The art of offensive rebounding is often taking advantage of ball-watchers. As much vertical pop as McDaniels has, he’s very adept at quietly sliding around ball-watchers when the shot goes up. He took advantage of inexperienced Nets players on Sunday, sneaking in for a pair of easy putbacks as white jerseys watched instead of boxing out.

Nothing more enjoyable about the weirdness of the last day of the regular season than things like Dewayne Dedmon and Montrezl Harrell playing together. They even had some nice two-man chemistry, logging buckets by playing off of each other. Go figure!

Winning this game not only earned the Sixers their best record since 2000-01, when Allen Iverson led them to the Finals, but it also guaranteed Philadelphia homecourt advantage in the 2023 Finals. Of course, the Sixers have to get there first. Winning by 29 points when Thomas poured in 46 for Brooklyn is just silly.

The ‘Likes’ column wouldn’t be complete without a quick mention of Louis King. The young wing scored 20 points in almost 29 minutes of action in his first game as a Sixer. He was extremely confident from beyond the arc, lacing a contested triple on his first shot as a Sixer. King knocked down four of his eight three-point attempts in the game.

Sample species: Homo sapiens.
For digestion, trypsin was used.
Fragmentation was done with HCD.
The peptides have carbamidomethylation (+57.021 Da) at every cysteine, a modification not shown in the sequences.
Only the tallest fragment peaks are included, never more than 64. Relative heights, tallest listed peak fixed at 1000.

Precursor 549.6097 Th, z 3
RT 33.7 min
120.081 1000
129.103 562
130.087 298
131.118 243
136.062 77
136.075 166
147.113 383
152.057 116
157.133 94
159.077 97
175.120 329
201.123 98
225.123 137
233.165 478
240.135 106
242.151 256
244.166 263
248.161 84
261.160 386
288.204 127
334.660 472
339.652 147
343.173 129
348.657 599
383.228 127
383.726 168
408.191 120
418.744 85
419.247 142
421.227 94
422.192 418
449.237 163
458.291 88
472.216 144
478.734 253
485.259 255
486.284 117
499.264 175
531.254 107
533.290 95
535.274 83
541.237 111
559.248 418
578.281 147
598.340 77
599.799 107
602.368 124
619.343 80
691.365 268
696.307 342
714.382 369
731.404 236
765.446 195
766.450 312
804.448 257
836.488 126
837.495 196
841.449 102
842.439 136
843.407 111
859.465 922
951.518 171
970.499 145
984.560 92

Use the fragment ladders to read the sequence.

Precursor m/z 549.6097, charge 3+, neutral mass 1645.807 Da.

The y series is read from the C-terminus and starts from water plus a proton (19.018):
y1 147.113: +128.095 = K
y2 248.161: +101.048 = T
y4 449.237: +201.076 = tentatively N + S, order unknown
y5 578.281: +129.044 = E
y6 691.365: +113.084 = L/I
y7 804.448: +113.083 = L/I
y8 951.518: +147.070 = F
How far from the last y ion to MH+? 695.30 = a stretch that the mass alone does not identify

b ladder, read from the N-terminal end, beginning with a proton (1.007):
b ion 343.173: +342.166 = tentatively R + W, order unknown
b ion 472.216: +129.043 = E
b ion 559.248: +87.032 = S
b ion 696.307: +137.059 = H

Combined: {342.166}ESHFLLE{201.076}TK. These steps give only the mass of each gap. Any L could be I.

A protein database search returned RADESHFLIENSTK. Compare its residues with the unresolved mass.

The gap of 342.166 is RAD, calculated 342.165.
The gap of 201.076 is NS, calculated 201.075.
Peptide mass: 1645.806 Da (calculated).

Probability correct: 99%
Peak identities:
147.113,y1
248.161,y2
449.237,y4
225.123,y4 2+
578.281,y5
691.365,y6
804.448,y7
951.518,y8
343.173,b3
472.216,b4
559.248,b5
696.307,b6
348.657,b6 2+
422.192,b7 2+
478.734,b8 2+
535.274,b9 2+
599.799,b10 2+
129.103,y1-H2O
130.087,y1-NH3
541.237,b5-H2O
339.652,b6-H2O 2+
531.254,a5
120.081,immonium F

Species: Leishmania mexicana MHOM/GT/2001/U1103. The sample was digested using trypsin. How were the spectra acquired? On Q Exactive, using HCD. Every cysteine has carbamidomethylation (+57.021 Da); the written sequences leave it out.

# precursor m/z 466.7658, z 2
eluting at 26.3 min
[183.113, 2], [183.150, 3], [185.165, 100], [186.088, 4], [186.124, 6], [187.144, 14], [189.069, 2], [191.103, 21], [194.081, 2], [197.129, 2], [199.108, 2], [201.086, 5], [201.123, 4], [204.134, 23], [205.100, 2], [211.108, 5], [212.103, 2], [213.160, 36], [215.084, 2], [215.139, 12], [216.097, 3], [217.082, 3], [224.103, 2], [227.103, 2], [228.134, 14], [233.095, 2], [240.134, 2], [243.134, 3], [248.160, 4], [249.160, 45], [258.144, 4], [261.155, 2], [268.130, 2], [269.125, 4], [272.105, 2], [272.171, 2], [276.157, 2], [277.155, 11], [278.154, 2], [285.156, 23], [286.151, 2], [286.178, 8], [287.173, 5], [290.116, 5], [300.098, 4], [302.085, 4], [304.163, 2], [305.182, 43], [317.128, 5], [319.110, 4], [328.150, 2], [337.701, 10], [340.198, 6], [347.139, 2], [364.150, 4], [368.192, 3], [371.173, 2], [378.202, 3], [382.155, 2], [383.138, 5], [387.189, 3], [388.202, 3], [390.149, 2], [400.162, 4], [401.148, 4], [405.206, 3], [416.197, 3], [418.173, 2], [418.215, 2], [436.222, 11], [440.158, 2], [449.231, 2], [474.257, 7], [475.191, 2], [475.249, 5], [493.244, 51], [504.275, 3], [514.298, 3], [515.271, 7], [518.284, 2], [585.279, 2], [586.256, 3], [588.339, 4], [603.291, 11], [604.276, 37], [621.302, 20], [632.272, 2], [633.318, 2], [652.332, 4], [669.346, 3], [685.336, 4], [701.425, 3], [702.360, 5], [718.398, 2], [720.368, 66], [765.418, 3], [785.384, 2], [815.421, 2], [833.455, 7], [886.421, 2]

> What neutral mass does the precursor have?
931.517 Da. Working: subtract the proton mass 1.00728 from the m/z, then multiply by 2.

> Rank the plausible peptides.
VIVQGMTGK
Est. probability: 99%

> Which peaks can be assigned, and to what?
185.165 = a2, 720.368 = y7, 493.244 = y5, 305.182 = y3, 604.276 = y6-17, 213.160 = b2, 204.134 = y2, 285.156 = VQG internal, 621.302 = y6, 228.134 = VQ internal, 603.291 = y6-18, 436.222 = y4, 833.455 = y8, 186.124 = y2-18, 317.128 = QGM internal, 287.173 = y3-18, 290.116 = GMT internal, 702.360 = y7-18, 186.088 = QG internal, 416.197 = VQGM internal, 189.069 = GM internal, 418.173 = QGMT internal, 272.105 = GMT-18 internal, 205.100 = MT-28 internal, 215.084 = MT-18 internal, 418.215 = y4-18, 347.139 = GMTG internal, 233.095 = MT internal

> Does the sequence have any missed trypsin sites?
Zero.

No one got injured, so the Sixers will get to the playoffs in relatively full health. Mission accomplished.


Springer only played two minutes in this game, King starting for him in the second half. A team official said that his minutes were being managed after a heavy workload over the last week. That explanation would’ve made sense if they held him out altogether. It also would make more sense if it wasn’t the last game of the regular season. Does that minute management mean he’s going to get a look in the playoffs after seldom seeing the floor in the regular season?

To make it a bit more odd, Rivers said after the game that Springer had been dealing with a turned ankle. He tried to give it a go, but ultimately couldn’t. That makes a bit more sense. So, why not lead with it?

The Sixers finished the season with a record of 54-28, third best in the NBA. They will be the 3-seed in the Eastern Conference playoff picture and host the Nets in the first round. Details about the schedule will be released in the coming days.